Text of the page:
aeo - asapra

Bryce Blegen
September 5, 2013
C-TPAT to AEO in 2013:
Does 10 Years of Evolution = Progress?
Remember When?
Revised Kyoto Convention: Authorized Person
SAFE Framework Evolution
SAFE Framework developed in 2005 on
model of 2003 US post 9/11 “CustomsTrade Partnership Against Terrorism—CTPAT”; amended in 2007, 2011, and 2012
by recommendation of the SAFE Working
Group & WCO Council
Voluntary: Non-binding on signatories
Definition of “Security” much broader than
under C-TPAT and has become broader
over the years
Expansion of focus from containers to all
cargo and conveyances in all modes
SAFE Framework of Standards 2012: Risk Target
“High risk cargo is that for which there is inadequate
information or reason to deem it as low risk,
that tactical intelligence indicates as high risk,
or that a risk-scoring assessment
methodology based on security-related data elements
identifies as high risk.”
SAFE Framework of Standards 2012:
Definition of AEO
AEO is a party involved in the international movement of
goods in whatever function that has been approved by or on
behalf of a national Customs administration as complying
with WCO or equivalent supply chain security standards.
AEOs may include manufacturers, importers, exporters,
brokers, carriers, consolidators, intermediaries, ports,
airports, terminal operators, integrated operators,
warehouses, distributors and freight forwarders.
What Does It Take to be an AEO?
General Pre-Requisites (SAFE Framework 2012):
• Demonstrated Compliance with Customs Requirements
• Satisfactory System for Management of Commercial Records
• Financial Viability
• Consultation, Co-operation and Communication with Customs
• Staff Education, Training and Awareness
• Information Exchange, Access (by Customs) and Confidentiality (from Customs)
• Crisis Management and Incident Recovery Contingency Planning
• Commitment to Monitoring & Reporting
Security Pre-Requisites (C-TPAT & SAFE Framework 2012):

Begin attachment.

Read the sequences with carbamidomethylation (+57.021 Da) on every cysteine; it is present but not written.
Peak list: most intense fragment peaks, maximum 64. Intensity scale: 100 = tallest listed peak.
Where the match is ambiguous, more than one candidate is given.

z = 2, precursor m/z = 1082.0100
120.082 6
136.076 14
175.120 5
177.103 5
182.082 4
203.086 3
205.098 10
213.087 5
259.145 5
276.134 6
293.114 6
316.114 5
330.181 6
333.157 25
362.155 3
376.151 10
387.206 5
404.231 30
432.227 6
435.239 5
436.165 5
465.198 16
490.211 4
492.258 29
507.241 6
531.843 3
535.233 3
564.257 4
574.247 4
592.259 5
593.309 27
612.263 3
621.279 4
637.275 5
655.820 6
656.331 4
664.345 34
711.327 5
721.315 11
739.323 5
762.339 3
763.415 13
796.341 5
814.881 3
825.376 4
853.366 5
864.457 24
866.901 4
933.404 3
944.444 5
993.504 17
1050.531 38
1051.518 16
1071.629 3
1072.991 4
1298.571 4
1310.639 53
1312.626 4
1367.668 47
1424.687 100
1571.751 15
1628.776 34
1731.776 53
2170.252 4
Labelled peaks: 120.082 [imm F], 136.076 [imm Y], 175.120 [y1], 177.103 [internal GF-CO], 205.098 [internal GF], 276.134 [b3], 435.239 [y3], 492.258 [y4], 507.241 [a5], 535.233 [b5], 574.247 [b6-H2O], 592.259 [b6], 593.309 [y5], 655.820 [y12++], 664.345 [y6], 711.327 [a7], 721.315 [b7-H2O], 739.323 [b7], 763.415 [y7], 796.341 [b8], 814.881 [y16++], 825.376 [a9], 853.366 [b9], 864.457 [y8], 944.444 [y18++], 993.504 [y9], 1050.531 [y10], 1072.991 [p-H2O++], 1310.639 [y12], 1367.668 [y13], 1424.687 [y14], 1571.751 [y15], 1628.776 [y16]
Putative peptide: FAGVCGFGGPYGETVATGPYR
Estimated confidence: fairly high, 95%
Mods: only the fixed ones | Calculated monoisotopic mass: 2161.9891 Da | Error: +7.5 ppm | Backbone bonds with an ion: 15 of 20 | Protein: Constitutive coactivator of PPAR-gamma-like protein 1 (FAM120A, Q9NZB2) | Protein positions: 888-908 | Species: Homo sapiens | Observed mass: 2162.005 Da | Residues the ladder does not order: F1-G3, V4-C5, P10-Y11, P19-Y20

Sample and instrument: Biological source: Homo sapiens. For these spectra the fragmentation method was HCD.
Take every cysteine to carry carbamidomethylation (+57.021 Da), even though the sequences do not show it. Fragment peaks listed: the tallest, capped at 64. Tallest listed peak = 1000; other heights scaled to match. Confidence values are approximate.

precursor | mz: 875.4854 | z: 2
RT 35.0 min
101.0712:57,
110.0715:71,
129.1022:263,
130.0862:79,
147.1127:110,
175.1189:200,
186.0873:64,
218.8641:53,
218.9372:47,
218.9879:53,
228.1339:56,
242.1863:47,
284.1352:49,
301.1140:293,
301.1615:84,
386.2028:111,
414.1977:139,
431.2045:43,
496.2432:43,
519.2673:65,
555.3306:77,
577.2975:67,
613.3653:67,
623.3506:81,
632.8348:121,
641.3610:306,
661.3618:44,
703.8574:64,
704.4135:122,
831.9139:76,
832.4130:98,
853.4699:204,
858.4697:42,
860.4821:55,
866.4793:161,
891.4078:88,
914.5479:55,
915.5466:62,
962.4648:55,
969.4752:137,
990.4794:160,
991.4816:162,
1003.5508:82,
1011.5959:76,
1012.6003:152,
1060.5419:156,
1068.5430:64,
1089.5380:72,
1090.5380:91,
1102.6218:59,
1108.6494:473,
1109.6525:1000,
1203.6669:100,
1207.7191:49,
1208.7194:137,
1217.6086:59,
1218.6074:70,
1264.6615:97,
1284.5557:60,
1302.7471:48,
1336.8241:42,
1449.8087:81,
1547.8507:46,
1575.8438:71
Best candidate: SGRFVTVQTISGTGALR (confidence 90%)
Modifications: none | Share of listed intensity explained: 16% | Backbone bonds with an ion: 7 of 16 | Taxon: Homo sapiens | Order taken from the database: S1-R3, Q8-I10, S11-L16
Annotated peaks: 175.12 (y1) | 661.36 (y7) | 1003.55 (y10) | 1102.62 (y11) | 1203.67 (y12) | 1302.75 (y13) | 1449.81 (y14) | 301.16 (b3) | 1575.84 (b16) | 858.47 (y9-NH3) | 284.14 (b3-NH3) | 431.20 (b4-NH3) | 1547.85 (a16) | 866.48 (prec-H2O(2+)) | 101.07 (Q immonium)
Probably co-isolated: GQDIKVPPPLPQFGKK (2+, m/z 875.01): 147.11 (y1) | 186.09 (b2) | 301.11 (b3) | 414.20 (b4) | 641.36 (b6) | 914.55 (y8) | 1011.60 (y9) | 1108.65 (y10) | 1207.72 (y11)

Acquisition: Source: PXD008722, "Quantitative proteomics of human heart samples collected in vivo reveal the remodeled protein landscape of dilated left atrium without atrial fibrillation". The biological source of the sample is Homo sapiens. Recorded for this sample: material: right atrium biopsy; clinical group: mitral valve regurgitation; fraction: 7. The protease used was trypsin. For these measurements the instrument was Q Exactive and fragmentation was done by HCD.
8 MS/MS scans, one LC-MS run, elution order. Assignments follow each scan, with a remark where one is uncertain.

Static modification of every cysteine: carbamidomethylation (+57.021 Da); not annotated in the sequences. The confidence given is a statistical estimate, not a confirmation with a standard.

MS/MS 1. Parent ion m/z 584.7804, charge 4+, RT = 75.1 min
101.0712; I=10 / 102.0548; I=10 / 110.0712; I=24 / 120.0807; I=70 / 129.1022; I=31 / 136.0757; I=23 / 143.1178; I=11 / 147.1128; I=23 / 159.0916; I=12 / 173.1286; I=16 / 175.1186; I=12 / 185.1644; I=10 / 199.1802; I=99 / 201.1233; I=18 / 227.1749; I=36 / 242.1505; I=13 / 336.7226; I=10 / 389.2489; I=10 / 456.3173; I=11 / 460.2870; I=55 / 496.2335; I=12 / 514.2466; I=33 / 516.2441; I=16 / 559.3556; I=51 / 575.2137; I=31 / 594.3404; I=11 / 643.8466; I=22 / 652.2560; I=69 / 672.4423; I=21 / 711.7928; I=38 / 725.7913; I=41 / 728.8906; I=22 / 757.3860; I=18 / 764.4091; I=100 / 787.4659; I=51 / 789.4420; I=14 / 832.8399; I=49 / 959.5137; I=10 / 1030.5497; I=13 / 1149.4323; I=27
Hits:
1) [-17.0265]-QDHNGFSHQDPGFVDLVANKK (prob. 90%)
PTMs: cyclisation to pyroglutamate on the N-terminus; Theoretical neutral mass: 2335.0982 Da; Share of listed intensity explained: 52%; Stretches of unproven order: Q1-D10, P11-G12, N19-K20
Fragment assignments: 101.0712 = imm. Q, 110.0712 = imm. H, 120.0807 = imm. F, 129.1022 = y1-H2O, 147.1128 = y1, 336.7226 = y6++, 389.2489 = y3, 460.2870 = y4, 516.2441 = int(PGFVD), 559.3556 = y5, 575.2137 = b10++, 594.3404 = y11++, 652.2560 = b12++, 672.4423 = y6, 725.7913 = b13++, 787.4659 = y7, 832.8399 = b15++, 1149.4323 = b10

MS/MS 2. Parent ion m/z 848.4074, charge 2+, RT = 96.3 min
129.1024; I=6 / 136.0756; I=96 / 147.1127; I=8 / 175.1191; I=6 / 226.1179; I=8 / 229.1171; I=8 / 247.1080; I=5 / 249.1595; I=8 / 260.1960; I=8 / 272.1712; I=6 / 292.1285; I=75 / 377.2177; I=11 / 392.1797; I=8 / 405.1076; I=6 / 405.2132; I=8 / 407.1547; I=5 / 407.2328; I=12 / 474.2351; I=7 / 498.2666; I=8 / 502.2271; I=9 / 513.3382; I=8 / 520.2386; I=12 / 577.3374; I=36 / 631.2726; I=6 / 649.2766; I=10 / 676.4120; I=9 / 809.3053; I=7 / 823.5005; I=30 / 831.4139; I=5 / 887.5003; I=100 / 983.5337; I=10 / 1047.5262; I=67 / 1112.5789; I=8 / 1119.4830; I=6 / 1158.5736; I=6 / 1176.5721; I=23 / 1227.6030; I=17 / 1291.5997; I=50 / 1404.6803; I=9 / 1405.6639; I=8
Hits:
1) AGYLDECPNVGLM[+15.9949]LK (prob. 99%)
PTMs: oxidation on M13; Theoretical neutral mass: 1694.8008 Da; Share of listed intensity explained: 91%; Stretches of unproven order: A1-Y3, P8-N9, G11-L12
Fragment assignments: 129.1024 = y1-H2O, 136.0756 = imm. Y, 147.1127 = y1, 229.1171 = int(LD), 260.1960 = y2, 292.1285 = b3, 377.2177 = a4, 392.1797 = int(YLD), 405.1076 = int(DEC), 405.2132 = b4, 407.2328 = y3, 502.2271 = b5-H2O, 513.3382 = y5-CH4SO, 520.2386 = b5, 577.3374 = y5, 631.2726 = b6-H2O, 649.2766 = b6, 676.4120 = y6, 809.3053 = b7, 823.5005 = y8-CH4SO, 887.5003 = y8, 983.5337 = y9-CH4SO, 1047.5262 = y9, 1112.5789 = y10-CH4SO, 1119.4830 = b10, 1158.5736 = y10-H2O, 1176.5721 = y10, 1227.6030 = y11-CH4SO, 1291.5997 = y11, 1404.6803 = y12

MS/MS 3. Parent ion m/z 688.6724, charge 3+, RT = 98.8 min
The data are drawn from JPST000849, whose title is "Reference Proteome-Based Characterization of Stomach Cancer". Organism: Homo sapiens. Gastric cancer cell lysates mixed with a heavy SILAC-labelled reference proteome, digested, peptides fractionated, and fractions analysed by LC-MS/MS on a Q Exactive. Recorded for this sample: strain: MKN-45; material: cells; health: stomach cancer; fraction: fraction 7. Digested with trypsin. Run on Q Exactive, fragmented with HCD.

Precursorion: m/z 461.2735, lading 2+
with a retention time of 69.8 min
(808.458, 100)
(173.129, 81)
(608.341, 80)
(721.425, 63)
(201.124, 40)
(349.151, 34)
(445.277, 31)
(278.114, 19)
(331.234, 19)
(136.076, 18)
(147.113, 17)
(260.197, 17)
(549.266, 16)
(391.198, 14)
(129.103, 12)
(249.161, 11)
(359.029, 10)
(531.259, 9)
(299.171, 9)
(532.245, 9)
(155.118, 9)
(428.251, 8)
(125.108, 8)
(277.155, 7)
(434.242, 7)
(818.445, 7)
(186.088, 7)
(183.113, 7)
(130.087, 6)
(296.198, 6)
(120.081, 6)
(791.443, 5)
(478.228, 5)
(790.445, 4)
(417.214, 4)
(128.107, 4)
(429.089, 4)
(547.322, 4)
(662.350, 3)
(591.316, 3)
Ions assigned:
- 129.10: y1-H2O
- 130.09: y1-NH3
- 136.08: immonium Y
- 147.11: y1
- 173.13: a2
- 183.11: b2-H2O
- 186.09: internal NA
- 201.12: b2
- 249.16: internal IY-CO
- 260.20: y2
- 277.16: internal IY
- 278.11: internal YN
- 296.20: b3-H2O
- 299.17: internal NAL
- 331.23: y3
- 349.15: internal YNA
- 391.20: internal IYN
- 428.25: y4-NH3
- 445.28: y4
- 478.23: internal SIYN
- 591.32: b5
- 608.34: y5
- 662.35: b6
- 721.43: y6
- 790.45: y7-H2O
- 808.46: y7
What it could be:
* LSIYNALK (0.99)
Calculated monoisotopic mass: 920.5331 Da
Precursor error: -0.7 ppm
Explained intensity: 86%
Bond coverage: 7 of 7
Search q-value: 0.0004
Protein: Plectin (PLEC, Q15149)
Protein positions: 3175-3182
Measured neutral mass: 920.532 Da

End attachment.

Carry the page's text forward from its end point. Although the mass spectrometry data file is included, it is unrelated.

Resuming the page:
• Cargo Security
• Conveyance Security
• Premises Security
• Personnel Security
• Trading Partner Security
• Continuous Measurement, Analysis and Improvement
AEO Global Expansion
AEO Global Expansion
Mutual Recognition Arrangements
Mutual Recognition Implementation
Benefits for AEO to AEO Consignments:
US Inbound Consignments from Japan and EU AEOs:
• U.S. Importer – No Overseas Supplier Validation Visit / Faster Validation/ReValidation Process for US C-TPAT member
• AEO Supplier: inbound consignment receives a lower risk score/quicker clearance
Japan Inbound Consignments:
• Export consignments from US & EU AEOs eligible for low-risk import status if AEO
registered with Japan Customs
EU Inbound Consignments:
• EU phasing in risk targeting reductions for import consignments exported by US CTPAT and Japan AEO members
Benefits of MR in Practice: NZ-US
US C-TPAT Ten Years On: Key Data 2013
Enabling Trade 2013: What About Small &
Medium Sized Enterprises?
• “Today, trade facilitation measures such
as authorized economic operators or
trusted trader programmes generally
target large traders and shippers. It is
important that such initiatives to reduce
regulatory compliance costs be
complemented by programmes and
solutions for SMEs to help them address
regulatory complexity and lower their
Enabling Trade 2013: Supply Chain Barriers to
International Trade in the 20th Century
National Border
International Trade in the 21st Century
National Border
ICAO: Chicago Convention:
Authorized Importer to AEO?
• Air Cargo governed by binding international
treaty: Convention on International Civil
Aviation (“Chicago Convention”);
administered by International Civil Aviation
Organization (ICAO)
• Chicago Convention amended to enhance
air cargo security and further amendments
to Annex 9 planned
• WCO and ICAO working together to
harmonize SAFE initiatives (e.g. AEO,
advance data) and ICAO security programs
(Regulated Agent/Known Consignor—
Annex 17)
Air Cargo Security Concept
Air Cargo: Aircraft Operator Screening
Air Cargo: Regulated Agent Screening
Air Cargo: Known Consignor in Secure Supply Chain
WTO: Hope on the Horizon?
The Way Forward on AEO—A Few
Recommendations (Part 1)
The AEO concept must be grounded in one or more
binding international treaties/conventions, such as an
amended RKC, a new WTO TF Agreement, or both,
mandating use of the same qualification criteria, categories
of benefits, and mutual recognition effects.
AEO status certified under a national program meeting the
SAFE Framework security criteria should be recognized as
equivalent to meeting security requirements in parallel
known consignor/regulated agent programs set up under
ICAO auspices (ICAO instruments must be harmonized with
concepts in the legal instruments noted above).
The Way Forward on AEO—A Few
Recommendations (Part 2)
As in the ICAO regulated agent concept, qualified
service providers with AEO status and validated
security procedures should be able to grant “low-risk”
status to consignments in land and sea modes handled
by them and moving in a secure supply chain
AEO and similar programs must be tailored to enable
flexible means of ensuring low-cost SME access to the
international supply chain, while maintaining an
acceptable level of security—focus should be on
“enabling and encouraging” SME traders, not just
prohibiting “undue restrictions” on them.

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